Such a system would differ somewhat from many existing automatic braking systems offered by competing manufacturers, which often use radar alone to determine necessary automatic braking events, and employ a forward-facing camera to assist with other duties such as lane centering. Radar is typically unaffected by contrast issues (light and dark), as it uses reflected radio waves at about 76 to 77 GHz to identify and classify objects.

A typical forward-facing automotive radar sensor has an approximate range of up to 250 meters (around 800 feet), which at 74 mph takes roughly 7.5 seconds to cover. Many automotive radar sensors take less than 100 milliseconds to signal the presence of an obstacle and calculate its relative speed and distance. Whether or not that signal is accurately processed by the automatic braking system is influenced to a large extent by the software that determines whether or not an automatic braking event is required. It is not known whether or not the Tesla’s radar sensor recognized the presence of the tractor-trailer prior to impact, nor how soon before impact the tractor-trailer crossed in front of the Tesla.

Caption: Automotive radar sensors must be calibrated along the (a) centerline of the vehicle, so that the (b) horizontal and (c) vertical ranges are correctly calibrated to the position of the vehicle itself. Horizontal and vertical range specifications are often application-specific. Source: Toyota Click to enlarge.

Musk tweeted on 17 July that Tesla had scheduled:

The next release of Autopilot (8.0), promised to be Tesla’s “biggest release since [Autopilot] v1”, is said to be running in select vehicles, with public release some time this summer.

All aspects of the crash remain under investigation. While no timeline has been established, final reports are generally published 12 months after the release of a preliminary report. The Florida Highway Patrol and Tesla Motors are parties to the ongoing investigation.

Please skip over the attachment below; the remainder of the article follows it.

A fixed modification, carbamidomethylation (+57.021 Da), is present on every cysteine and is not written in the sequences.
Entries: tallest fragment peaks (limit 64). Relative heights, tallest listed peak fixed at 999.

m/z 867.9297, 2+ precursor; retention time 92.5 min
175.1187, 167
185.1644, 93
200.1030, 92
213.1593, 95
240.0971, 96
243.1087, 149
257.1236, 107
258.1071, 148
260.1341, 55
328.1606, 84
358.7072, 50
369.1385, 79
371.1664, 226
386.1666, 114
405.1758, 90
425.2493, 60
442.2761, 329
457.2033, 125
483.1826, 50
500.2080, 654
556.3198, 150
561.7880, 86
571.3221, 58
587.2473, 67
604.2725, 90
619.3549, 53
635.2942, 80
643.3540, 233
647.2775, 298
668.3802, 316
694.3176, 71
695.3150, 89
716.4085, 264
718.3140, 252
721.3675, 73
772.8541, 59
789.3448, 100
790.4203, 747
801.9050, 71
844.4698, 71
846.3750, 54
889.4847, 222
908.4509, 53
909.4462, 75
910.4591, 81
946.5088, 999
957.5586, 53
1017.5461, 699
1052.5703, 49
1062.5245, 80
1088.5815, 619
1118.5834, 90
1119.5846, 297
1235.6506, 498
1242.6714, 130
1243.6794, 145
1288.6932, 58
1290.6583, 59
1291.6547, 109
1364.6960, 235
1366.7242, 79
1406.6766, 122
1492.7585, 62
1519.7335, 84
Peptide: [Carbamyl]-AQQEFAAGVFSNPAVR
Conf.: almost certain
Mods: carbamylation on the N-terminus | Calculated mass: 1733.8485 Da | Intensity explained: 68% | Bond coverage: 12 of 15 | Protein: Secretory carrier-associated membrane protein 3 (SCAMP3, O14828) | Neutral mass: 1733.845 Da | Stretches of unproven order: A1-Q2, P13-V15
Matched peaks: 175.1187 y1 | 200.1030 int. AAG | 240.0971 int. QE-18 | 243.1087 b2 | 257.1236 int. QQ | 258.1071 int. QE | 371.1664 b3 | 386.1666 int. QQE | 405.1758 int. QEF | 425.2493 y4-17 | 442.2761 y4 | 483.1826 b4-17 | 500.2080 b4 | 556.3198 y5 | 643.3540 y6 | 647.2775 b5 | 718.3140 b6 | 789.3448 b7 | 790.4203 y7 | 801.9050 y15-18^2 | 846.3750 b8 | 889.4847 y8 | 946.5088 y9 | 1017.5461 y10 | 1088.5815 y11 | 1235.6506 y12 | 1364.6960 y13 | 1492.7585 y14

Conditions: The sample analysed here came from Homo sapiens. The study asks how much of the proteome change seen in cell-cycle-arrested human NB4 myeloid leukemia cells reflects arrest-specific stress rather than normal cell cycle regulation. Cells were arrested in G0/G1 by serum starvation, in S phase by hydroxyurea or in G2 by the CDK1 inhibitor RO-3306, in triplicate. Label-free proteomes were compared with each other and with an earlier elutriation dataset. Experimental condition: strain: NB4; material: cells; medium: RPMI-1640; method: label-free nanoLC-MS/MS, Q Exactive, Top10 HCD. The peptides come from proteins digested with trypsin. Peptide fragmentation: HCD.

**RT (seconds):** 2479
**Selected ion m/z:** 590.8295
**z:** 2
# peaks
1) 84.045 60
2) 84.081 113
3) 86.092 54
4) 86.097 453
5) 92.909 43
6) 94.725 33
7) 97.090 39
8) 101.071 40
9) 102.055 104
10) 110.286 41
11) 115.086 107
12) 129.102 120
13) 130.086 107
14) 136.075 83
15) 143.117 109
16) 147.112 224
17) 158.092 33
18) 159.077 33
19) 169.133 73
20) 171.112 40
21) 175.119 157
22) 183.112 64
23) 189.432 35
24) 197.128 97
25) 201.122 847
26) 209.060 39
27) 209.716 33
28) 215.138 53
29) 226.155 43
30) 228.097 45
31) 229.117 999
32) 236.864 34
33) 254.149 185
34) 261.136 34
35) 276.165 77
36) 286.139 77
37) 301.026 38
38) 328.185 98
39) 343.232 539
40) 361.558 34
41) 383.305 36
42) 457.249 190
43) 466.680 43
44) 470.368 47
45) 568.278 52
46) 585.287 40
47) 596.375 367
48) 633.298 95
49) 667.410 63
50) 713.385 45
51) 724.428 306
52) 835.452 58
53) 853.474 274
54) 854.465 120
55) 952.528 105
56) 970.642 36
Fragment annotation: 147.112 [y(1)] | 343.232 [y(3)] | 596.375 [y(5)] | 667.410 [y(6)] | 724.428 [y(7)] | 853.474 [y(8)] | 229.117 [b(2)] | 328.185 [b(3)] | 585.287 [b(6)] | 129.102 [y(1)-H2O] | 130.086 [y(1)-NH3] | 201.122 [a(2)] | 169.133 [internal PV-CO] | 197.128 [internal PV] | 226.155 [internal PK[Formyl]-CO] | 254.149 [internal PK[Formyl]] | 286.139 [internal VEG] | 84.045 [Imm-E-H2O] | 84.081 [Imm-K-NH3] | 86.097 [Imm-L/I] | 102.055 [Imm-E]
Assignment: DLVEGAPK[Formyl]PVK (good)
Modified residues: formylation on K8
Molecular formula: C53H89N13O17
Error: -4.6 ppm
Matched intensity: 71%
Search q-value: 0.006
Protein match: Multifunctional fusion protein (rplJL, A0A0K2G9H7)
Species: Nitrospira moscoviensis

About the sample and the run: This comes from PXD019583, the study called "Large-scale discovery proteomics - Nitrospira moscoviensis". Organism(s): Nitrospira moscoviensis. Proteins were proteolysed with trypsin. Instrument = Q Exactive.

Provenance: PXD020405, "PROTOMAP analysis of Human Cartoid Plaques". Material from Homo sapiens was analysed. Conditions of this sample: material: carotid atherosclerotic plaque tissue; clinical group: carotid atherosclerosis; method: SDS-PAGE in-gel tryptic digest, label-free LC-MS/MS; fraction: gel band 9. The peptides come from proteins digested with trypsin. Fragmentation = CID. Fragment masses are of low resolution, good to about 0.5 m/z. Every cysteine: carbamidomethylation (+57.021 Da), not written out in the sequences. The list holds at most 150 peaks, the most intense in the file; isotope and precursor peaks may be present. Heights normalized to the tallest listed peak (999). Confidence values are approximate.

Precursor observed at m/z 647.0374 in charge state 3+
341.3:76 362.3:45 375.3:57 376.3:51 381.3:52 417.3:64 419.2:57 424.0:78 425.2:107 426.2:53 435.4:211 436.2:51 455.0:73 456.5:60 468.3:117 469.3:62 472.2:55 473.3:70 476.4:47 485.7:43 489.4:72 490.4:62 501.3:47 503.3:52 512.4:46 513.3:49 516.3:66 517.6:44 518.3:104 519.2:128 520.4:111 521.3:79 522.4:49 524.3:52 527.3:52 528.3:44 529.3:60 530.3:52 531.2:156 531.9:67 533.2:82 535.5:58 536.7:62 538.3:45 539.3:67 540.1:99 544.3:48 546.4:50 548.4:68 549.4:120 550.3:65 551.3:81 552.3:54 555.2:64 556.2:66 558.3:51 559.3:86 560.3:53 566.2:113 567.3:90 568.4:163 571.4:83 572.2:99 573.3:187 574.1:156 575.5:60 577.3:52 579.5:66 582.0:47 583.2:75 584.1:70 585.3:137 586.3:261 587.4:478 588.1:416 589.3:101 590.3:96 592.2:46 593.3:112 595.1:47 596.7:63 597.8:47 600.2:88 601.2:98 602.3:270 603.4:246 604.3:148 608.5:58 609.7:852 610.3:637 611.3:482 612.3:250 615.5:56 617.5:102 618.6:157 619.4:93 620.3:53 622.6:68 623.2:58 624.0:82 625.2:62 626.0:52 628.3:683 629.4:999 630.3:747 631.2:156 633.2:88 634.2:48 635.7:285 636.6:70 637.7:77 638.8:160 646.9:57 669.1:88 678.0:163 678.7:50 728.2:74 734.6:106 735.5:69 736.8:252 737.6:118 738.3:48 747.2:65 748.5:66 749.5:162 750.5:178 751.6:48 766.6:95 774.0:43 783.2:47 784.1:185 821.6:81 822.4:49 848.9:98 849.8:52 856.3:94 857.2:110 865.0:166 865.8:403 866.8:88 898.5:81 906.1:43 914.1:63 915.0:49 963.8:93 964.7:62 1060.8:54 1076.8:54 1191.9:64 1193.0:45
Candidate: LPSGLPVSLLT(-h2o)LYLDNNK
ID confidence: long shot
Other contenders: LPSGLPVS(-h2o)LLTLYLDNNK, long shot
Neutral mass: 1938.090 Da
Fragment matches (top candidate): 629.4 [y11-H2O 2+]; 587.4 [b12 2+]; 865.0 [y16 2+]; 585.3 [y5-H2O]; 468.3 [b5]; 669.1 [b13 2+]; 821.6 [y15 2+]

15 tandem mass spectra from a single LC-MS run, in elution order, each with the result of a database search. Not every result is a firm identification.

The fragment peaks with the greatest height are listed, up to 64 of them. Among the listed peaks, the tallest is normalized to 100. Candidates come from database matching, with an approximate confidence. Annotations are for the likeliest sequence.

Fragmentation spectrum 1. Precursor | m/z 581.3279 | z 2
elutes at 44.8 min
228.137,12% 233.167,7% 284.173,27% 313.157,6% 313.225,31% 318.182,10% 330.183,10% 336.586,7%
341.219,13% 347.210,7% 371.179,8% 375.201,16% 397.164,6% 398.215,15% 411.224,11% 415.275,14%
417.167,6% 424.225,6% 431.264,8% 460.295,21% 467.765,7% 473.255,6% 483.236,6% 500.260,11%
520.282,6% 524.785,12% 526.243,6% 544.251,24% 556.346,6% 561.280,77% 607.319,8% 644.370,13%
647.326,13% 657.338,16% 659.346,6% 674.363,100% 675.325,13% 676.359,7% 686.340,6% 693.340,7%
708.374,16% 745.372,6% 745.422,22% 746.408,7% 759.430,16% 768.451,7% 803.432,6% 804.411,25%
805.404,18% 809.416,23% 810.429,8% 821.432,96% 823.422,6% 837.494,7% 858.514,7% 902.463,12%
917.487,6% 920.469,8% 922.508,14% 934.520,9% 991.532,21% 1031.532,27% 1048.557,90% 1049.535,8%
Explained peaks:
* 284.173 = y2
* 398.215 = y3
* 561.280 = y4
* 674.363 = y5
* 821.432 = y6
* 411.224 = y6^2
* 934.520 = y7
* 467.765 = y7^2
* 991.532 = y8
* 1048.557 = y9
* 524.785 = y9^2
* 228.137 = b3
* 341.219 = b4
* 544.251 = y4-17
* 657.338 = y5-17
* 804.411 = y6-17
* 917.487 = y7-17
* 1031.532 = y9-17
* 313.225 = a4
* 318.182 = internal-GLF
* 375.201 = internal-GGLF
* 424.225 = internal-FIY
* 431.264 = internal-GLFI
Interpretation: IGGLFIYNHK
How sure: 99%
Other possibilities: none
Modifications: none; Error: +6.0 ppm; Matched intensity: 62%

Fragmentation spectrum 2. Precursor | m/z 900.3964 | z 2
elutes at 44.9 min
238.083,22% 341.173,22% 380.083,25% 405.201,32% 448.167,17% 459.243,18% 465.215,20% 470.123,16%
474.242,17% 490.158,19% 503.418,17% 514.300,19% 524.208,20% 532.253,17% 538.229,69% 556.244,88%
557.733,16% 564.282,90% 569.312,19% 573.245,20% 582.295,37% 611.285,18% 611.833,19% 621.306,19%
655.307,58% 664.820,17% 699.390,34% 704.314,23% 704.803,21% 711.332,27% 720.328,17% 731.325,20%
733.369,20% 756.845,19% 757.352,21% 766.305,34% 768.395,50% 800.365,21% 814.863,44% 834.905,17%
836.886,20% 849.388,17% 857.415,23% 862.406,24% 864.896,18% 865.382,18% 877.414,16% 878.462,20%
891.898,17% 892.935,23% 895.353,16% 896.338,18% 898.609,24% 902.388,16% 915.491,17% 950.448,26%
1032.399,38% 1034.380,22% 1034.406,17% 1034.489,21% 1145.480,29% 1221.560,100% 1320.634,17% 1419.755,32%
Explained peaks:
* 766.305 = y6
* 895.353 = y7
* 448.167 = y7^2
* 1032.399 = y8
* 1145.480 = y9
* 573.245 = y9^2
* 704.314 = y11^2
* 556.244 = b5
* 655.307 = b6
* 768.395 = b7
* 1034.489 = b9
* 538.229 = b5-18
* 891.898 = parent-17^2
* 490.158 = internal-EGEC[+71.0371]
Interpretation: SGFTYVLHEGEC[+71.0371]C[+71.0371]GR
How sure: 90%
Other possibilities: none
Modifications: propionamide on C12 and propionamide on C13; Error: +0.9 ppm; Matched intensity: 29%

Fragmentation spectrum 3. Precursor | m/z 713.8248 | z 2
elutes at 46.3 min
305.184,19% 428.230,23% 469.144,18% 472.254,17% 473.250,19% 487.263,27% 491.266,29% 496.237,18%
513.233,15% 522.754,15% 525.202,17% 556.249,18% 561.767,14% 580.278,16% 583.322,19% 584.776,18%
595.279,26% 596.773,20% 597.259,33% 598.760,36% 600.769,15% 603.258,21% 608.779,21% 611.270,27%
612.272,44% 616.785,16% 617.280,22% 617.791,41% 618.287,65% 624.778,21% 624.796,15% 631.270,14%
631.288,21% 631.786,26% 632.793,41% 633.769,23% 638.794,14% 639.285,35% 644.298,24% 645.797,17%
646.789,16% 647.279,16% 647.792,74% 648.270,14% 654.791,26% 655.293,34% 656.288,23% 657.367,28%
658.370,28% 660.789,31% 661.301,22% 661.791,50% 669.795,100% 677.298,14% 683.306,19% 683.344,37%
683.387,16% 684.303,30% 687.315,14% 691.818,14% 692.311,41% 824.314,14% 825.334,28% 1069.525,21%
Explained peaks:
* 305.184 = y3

(Jack Rosebro contributed the section on automatic braking and sensors.—Ed.)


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I think the most interesting news is that Tesla and Mobileye is parting. I admit I did not see that coming. It could have been really bad news with regard to Tesla’s ability to launch Model 3 on schedule. However, the following statement from Musk has convinced me it is not. I quote “This was expected and will not have any material effect on our plans. MobilEye’s ability to evolve its technology is unfortunately negatively affected by having to support hundreds of models from legacy auto companies, resulting in a very high engineering drag coefficient. Tesla is laser-focused on achieving full self-driving capability on one integrated platform with an order of magnitude greater safety than the average manually driven car.”

Other news I have read have said that Tesla has hired top talent for chip design from AMD among others. Apparently Tesla is designing some of its own sensors and processors for the next generation autopilot hardware that will go into Model S and X first and then Model 3 at launch. Another, thing I read at electric is that the Giga factory will use a unique new cell format. Instead of the standard 18650 they will use a new cylindrical form factor and unique chemistries as well.

What all this tells me is that Musk is unhappy with the speed of how traditional suppliers work. Musk wants the innovation to go much faster and using standard components will just slow down the development of Tesla’s products. So Tesla does it alone for the key technologies that will enable the transition to a zero carbon economy on a global scale. If others will not do it Tesla will do it and they are not waiting for anyone to get on board.

Also I read that Tesla’s autopilot version 8 should enable Tesla cars to automatically exit highways along with major interface improvements. Tesla goal with autopilot is to make it 10 times safer than manual driving in all situations and achieve that goal as fast as possible. Tesla believes they are currently twice as safe (It is a belief because the data are not yet extensive enough to prove it with regard to the death statistics. We need at least 50 deaths to prove it). The beta designation for the auto pilot will not be removed until the autopilot is fully autonomous and conclusively documented to be 10 times safer than the average human driver. That would translate into 1 death per 900 million miles versus 1 death per 90 million miles as it currently is in the US.